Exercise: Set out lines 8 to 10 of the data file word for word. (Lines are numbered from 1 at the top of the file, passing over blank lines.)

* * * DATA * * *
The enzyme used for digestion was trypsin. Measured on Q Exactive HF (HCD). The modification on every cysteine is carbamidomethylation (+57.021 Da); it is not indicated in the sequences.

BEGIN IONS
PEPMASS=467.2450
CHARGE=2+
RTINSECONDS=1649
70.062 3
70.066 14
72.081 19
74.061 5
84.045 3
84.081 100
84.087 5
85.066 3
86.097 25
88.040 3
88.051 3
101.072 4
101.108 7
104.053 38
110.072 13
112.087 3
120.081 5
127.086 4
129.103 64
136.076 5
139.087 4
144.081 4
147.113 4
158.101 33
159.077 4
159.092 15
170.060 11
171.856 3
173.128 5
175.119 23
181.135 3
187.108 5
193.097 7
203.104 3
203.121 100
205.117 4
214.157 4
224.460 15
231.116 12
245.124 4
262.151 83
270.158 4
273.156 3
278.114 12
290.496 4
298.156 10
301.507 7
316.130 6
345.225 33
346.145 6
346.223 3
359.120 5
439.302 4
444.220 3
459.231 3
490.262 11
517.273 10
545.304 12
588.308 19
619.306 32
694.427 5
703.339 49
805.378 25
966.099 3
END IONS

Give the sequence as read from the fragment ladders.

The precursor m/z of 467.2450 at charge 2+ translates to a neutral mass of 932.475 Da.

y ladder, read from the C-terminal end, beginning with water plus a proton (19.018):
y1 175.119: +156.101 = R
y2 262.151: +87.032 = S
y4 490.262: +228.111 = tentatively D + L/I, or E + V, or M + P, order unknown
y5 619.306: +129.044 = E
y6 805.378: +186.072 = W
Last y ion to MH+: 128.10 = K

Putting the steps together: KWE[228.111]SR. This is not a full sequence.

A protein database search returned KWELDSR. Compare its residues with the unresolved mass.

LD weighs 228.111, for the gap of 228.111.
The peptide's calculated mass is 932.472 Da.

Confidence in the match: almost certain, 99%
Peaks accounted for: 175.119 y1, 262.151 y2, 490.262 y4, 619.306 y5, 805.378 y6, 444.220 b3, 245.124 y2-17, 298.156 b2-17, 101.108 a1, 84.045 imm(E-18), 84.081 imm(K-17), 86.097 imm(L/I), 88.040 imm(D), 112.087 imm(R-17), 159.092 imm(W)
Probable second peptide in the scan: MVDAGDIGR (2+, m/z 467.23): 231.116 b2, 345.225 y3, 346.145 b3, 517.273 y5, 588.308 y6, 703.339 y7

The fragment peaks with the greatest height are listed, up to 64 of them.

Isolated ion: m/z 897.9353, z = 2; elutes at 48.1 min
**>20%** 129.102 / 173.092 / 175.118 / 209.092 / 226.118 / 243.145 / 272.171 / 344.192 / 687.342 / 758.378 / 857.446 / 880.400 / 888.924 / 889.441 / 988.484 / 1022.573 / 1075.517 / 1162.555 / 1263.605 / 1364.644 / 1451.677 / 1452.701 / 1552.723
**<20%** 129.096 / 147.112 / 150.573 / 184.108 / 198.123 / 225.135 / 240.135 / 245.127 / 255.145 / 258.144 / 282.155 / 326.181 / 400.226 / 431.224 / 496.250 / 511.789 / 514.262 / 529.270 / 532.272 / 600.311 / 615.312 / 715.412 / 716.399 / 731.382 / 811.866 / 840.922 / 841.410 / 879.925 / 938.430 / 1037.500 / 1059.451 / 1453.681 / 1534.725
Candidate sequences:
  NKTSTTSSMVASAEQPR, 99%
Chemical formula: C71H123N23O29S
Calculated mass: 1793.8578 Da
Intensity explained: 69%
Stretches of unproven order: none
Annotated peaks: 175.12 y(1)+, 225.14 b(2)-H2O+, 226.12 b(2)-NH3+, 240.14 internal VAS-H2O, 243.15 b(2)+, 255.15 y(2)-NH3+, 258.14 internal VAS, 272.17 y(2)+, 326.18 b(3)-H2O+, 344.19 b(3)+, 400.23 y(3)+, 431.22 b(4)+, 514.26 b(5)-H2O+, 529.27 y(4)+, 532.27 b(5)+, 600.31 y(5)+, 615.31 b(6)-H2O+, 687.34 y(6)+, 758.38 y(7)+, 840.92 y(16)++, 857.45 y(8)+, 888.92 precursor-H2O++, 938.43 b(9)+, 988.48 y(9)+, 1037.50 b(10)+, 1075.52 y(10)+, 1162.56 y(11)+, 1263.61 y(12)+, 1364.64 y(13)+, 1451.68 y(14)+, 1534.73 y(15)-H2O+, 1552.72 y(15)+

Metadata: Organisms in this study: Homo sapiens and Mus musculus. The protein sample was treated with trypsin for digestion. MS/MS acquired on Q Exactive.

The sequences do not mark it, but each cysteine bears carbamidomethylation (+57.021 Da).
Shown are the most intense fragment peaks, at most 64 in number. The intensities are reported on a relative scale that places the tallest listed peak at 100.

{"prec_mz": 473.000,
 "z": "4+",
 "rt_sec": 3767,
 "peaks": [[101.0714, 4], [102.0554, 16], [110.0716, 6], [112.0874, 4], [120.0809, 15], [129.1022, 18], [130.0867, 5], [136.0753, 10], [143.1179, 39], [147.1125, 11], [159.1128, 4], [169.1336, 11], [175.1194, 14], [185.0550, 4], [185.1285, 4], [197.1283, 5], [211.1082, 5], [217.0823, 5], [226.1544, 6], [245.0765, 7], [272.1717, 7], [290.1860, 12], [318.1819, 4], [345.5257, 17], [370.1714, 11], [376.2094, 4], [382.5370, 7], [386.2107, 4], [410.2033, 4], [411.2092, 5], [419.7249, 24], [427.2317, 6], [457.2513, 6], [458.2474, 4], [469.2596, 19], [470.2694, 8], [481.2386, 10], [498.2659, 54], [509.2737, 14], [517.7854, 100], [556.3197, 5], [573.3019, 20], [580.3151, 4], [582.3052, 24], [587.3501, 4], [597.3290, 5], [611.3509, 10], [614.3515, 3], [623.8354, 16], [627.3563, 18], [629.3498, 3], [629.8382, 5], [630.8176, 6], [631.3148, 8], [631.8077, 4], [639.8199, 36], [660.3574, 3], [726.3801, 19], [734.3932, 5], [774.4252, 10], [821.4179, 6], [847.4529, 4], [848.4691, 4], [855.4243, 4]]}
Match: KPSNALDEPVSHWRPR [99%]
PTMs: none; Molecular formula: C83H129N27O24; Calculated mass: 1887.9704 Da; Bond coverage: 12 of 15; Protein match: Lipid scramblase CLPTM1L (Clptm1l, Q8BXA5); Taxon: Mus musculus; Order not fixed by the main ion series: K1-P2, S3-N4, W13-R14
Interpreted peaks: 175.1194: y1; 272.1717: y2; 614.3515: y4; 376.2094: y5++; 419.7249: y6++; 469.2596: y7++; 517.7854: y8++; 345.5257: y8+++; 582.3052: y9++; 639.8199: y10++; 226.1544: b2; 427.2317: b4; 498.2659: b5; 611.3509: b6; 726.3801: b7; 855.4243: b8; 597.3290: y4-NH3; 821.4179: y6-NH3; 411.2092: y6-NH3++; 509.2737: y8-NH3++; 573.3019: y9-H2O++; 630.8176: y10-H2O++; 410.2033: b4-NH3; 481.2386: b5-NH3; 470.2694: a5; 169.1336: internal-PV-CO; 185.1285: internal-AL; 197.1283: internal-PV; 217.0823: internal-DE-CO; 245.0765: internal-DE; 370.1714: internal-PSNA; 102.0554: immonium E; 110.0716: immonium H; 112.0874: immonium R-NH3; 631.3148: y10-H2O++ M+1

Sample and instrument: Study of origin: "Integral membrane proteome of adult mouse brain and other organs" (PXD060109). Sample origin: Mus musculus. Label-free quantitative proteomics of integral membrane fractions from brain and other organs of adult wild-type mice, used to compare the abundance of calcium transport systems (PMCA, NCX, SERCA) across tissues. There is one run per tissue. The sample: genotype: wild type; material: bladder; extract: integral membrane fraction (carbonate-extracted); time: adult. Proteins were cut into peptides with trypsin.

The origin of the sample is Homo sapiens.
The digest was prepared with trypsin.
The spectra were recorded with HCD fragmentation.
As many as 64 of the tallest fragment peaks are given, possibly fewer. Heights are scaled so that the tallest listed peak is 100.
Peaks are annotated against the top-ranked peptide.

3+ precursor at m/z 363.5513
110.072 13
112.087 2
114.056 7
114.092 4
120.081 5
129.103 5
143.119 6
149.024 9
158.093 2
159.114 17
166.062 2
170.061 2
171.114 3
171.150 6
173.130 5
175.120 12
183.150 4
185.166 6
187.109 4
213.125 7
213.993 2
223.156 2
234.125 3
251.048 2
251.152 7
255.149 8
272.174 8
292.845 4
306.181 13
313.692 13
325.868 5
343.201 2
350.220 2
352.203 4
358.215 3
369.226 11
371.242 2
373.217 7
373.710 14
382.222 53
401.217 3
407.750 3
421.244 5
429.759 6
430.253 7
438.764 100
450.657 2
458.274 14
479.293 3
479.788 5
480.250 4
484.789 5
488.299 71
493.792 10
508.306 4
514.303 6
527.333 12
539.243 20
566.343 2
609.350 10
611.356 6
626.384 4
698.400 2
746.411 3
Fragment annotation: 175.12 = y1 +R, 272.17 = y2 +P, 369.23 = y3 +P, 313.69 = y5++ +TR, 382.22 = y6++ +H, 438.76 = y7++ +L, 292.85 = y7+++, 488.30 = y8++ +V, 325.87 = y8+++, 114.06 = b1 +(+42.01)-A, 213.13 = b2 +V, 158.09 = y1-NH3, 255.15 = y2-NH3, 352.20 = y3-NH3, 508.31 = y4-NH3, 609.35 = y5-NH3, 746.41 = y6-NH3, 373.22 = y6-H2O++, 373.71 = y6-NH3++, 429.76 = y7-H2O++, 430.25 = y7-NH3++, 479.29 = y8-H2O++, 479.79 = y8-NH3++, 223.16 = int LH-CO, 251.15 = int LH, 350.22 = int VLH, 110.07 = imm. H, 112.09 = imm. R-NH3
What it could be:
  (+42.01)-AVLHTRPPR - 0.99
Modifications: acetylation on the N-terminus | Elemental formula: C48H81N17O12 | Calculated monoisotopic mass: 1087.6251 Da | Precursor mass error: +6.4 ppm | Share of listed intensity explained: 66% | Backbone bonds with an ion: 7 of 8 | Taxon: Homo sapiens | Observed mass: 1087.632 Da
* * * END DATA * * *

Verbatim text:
72.081 19
74.061 5
84.045 3